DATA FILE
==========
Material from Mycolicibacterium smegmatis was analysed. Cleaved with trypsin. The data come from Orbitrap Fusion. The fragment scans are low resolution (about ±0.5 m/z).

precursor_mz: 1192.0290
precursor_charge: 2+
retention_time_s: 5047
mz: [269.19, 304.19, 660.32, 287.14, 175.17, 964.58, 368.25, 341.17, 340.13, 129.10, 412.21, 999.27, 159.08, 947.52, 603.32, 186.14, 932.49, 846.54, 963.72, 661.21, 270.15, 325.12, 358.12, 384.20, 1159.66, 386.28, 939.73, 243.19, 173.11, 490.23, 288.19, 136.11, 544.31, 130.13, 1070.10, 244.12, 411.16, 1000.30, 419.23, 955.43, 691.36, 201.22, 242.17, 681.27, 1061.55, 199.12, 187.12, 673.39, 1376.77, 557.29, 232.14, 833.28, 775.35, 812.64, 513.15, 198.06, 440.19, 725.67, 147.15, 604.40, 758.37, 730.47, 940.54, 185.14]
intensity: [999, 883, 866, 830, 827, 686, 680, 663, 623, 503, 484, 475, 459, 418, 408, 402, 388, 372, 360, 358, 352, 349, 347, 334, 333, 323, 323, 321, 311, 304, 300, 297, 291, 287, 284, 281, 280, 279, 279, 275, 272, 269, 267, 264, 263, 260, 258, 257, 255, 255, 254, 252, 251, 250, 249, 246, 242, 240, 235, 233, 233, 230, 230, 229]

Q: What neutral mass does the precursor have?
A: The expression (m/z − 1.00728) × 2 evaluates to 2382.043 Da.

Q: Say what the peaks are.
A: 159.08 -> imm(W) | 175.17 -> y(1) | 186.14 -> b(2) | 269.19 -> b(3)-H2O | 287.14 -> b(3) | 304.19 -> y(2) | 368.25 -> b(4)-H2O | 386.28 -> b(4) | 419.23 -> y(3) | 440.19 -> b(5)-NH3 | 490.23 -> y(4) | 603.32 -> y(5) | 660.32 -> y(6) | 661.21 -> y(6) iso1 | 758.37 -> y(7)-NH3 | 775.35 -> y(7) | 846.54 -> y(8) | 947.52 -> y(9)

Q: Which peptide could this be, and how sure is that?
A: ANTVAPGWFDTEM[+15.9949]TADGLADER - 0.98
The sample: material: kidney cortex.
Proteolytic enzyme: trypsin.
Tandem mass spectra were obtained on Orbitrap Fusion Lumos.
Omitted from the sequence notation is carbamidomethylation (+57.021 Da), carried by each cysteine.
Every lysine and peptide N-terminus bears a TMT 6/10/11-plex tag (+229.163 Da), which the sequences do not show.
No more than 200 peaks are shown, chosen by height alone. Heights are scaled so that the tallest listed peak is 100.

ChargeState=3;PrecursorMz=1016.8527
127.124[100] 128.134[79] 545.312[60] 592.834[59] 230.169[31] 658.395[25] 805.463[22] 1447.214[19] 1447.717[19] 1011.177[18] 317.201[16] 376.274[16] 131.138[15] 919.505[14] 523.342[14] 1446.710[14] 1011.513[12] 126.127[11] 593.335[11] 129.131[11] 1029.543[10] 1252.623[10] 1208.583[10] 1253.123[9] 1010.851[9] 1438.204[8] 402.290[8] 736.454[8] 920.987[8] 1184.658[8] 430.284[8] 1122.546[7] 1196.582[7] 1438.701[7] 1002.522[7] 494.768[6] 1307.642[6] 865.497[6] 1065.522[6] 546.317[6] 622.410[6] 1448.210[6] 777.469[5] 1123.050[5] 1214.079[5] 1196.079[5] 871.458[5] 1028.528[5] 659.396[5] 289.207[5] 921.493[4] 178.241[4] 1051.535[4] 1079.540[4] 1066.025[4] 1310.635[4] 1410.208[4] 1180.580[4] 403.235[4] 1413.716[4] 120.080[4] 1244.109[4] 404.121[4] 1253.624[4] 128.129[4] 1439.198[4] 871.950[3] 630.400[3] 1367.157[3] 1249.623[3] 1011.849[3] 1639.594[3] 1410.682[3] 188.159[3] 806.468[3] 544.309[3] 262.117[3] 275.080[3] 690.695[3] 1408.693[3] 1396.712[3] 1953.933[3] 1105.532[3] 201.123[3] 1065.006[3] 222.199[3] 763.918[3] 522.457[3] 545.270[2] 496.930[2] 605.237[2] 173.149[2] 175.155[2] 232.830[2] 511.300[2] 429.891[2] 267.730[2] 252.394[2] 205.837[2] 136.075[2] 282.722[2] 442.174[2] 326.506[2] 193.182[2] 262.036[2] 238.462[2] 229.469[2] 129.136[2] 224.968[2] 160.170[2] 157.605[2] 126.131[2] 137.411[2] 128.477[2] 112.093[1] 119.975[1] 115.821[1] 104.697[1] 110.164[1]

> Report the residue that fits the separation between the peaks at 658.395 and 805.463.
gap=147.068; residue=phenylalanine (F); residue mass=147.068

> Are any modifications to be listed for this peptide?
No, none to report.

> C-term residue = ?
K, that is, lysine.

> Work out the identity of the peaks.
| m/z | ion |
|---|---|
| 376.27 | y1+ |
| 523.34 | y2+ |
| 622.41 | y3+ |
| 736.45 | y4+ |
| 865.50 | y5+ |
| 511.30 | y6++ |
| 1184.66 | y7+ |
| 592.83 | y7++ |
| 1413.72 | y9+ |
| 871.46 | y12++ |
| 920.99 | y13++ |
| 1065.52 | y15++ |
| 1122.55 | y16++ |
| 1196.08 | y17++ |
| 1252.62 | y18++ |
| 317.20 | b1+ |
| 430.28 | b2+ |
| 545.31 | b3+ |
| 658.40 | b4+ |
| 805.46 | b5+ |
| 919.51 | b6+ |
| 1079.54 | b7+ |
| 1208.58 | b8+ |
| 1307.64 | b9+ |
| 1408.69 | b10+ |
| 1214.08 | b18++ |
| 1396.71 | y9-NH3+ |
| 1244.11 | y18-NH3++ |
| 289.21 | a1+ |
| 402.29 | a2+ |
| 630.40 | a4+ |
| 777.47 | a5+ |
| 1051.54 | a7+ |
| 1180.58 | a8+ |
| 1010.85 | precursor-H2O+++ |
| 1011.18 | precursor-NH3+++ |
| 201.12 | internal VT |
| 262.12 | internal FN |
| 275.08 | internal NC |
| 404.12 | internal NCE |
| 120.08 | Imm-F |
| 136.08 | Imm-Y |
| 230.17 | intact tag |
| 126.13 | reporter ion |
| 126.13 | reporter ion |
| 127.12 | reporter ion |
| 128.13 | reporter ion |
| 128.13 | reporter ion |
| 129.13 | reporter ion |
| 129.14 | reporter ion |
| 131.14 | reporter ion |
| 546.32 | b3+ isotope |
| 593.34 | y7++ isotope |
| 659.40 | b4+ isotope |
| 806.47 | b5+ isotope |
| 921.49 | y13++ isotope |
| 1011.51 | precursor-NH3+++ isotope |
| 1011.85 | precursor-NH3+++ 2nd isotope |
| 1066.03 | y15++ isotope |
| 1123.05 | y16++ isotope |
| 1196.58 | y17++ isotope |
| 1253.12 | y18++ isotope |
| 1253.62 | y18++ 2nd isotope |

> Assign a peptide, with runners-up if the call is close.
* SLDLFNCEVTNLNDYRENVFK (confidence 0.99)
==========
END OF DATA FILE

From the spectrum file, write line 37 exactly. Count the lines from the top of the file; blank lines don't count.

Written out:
| 592.83 | y7++ |